The design goal of a "centre" speaker is just to make a low-height speaker to fit better above or below a screen.

WTW is just the simplest way to make a symmetrical low 2-way. The fact that that layout would work a lot better the other way up is irrelevant. The requirement is just "a low-height speaker". The only other way of making a 2-way low-height is to use a coaxial driver, which would work much better for dispersion. (I have a LS50 Meta in centre duty myself for that reason.).

Going 3-way generally makes life better, because you have a chance of squeezing a tweeter above the midrange.

This will probably not be the case for every centre speaker, but the KEF R2C’s for instance don’t go very low. Might be something to pay attention to.
No, but they go low enough for home theatre - the R2C is exactly what the THX people who did the initial work in consumer bass management had in mind - a sealed box with 80Hz roll-off. That roll-off theoretically combines with a second-order 80Hz HPF in the AVR to produce a 4th-order curve matching the 4th-order 80Hz LPF used for the sub. (Pretty much all AVRs have that fixed asymmetric 2nd+4th-order crossover, despite most users not having a sealed speaker matching the crossover frequency.)

Theoretically, at least, the R2C is an ideal speaker for any position in a 5.1 setup with a sub.

KEF themselves have started pushing their "centre" speakers for non-centre roles. They've even dropped the "c" from the name of the new Reference 2 Meta and Reference 4 Meta because of that.
 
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The design goal of a "centre" speaker is just to make a low-height speaker to fit better above or below a screen.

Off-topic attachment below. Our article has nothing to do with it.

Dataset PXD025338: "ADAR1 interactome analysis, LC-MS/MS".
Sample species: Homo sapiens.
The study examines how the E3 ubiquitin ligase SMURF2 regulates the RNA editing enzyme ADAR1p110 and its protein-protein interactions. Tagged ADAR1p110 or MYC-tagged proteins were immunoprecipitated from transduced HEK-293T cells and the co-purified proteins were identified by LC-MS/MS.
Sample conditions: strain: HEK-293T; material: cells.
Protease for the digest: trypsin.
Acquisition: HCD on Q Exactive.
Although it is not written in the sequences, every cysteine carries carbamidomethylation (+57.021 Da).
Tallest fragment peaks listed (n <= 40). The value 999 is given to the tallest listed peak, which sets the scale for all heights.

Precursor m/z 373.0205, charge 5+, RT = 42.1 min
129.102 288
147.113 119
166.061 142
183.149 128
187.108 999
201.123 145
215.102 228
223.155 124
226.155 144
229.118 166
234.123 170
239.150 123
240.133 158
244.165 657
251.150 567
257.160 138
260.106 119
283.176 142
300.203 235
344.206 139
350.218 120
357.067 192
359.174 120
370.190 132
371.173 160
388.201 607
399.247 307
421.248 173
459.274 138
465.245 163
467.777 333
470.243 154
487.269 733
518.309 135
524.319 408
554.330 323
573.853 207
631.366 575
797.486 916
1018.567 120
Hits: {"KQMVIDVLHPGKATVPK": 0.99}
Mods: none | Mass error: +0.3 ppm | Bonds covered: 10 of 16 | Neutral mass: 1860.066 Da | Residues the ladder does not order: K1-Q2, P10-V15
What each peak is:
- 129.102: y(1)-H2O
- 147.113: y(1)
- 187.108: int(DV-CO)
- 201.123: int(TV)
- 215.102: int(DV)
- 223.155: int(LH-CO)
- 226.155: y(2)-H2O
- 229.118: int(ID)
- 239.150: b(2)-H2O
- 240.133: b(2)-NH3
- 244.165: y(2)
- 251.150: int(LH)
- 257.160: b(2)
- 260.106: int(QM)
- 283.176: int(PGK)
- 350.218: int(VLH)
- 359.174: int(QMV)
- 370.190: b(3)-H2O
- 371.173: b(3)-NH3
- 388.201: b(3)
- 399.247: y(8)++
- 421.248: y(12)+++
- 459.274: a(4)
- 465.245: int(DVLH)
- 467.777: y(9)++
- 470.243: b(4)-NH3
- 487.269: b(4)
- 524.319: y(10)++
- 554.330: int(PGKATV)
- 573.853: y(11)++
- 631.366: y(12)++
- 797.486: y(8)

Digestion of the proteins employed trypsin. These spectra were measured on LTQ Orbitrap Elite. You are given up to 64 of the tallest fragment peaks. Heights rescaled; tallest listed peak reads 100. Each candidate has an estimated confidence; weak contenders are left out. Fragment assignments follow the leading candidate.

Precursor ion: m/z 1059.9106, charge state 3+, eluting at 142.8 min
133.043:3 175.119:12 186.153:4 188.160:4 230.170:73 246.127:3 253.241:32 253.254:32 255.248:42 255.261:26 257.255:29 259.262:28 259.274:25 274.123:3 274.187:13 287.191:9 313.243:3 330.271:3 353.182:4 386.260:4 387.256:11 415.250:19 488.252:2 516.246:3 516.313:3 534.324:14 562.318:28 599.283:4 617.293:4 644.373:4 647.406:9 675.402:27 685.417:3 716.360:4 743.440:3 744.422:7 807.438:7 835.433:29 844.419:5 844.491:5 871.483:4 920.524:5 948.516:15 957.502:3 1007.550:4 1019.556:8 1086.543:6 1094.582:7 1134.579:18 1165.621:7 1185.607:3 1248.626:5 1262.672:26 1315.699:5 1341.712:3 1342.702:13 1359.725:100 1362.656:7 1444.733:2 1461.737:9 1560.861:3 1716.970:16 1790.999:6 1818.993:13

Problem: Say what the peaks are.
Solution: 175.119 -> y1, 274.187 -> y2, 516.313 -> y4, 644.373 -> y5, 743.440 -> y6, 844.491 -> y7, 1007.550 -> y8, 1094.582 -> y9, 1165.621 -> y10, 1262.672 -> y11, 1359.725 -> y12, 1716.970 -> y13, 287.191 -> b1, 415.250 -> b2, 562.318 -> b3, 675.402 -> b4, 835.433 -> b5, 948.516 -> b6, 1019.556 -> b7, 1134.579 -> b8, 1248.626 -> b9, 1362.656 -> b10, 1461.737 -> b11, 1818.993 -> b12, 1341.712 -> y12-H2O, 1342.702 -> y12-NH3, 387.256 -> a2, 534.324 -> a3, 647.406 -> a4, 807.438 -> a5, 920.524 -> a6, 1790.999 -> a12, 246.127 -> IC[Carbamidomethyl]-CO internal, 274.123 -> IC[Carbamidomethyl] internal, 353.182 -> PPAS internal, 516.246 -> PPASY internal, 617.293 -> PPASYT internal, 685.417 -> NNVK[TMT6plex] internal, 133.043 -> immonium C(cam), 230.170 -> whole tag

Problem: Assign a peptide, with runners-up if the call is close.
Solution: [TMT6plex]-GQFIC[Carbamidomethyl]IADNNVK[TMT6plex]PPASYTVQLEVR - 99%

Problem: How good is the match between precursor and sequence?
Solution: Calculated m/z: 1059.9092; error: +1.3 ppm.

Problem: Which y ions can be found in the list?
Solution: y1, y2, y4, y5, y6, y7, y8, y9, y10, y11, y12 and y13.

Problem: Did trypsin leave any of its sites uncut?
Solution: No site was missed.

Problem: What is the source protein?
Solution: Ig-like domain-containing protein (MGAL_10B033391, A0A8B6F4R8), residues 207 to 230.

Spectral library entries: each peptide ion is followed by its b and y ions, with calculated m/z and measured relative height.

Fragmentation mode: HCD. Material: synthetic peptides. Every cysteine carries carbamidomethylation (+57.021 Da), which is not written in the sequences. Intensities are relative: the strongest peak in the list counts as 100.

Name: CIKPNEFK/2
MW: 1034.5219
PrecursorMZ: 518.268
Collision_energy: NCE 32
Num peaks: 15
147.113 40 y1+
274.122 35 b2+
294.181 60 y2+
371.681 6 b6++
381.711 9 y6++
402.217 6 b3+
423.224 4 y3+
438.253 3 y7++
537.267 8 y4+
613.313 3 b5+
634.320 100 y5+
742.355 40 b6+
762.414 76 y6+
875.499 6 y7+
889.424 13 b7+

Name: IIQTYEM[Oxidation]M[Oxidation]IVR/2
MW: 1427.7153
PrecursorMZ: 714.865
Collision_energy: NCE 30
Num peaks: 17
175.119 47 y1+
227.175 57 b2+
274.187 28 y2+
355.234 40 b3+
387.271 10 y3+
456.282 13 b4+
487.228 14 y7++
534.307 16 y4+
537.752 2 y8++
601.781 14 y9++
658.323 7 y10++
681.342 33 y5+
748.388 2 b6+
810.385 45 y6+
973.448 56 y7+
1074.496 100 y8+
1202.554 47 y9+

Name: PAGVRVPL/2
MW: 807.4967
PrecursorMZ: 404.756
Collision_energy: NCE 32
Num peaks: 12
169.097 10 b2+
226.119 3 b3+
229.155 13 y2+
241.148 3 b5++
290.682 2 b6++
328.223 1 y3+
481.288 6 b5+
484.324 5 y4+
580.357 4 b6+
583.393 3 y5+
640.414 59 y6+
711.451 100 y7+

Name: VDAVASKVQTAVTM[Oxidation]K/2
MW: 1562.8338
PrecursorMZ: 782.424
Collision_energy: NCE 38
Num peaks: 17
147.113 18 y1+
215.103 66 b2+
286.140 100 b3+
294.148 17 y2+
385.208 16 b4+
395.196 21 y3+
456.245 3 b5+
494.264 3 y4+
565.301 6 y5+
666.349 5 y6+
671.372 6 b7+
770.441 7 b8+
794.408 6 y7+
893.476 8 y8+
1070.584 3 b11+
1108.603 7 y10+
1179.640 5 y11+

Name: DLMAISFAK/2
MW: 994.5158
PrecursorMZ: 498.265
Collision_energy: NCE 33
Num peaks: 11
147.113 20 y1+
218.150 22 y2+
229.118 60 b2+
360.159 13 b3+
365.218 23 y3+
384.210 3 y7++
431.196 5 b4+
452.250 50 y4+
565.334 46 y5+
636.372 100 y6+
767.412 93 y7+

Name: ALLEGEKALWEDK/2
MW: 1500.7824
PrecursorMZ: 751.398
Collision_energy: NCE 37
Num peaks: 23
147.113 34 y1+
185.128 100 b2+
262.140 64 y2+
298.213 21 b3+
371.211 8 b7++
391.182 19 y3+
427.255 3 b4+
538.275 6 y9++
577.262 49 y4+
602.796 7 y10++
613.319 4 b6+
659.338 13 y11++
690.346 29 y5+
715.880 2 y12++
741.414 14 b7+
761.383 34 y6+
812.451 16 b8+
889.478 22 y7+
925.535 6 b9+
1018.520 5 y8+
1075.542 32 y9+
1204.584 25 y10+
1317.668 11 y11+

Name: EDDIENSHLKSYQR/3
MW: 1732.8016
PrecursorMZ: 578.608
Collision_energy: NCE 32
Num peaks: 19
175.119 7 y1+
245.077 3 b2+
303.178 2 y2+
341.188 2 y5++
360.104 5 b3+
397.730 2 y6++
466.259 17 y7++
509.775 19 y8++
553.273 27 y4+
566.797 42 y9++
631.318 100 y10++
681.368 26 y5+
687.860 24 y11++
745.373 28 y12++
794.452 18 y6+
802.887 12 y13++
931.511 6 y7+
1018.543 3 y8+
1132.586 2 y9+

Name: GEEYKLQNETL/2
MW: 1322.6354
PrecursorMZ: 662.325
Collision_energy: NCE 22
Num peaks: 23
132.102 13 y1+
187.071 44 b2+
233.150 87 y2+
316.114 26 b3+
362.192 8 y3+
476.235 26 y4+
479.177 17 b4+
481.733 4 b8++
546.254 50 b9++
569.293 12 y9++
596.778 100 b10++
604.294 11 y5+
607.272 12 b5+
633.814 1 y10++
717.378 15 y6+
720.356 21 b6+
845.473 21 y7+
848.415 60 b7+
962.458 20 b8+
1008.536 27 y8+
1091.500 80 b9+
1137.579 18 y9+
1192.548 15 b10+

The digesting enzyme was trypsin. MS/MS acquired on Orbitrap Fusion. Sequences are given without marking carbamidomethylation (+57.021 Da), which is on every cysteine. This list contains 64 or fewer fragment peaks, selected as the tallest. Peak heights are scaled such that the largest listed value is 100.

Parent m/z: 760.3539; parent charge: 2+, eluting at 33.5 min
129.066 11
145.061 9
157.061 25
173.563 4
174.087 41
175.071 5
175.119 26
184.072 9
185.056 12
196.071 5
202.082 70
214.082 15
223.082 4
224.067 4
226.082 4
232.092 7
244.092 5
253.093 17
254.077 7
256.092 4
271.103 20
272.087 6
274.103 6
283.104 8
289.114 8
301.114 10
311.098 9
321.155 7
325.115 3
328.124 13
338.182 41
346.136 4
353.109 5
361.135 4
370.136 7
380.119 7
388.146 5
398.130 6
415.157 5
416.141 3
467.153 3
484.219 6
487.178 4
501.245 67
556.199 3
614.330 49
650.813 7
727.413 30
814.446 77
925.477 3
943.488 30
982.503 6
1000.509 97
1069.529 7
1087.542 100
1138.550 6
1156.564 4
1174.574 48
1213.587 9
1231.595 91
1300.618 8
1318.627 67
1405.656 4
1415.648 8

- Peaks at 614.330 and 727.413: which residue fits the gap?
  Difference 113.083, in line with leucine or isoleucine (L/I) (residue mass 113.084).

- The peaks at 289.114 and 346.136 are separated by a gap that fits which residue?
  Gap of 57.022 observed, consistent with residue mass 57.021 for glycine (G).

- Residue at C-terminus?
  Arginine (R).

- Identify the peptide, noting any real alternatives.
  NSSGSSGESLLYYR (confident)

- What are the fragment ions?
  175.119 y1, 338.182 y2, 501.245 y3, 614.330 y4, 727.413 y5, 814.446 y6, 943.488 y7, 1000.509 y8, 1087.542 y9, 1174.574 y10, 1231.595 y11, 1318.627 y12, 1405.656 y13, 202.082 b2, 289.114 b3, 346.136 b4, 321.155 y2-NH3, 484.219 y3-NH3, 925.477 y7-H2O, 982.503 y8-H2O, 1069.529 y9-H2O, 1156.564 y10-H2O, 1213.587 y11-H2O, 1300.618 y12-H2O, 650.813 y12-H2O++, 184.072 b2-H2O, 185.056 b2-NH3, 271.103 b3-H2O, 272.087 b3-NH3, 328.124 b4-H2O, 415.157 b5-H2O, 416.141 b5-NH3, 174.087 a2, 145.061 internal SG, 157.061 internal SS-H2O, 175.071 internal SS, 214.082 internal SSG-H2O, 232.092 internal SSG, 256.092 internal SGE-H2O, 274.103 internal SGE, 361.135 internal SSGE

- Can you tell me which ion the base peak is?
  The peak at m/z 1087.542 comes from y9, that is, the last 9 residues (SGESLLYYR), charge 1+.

In reading up on it that was the sense I got. Certainly they didn't impress me as serious attempts at WTW arrays.
 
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Has anyone tried a pair of these?

51ahheSvudL._AC_SX466_.jpg
 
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There are 3.5", 4.25" 2-way thin versions and of course the larger stuff.
It's not thickness that's the problem ... people are wanting short speakers that don't stand half way up the wall.
 

Doodski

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It's not thickness that's the problem ... people are wanting short speakers that don't stand half way up the wall.
Yeah, I think that got started in the late 80's. The bookshelf speaker craze and not having 18" woofers anymore. So you are considering making some panels with exciters? Have you heard a excited panel in person?
 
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Yeah, I think that got started in the late 80's. The bookshelf speaker craze and not having 18" woofers anymore. So you are considering making some panels with exciters? Have you heard a excited panel in person?
Haven't heard them yet... so this will be an interesting experiment from the get go...

Doesn't solve my "ready to install" speaker problem... though.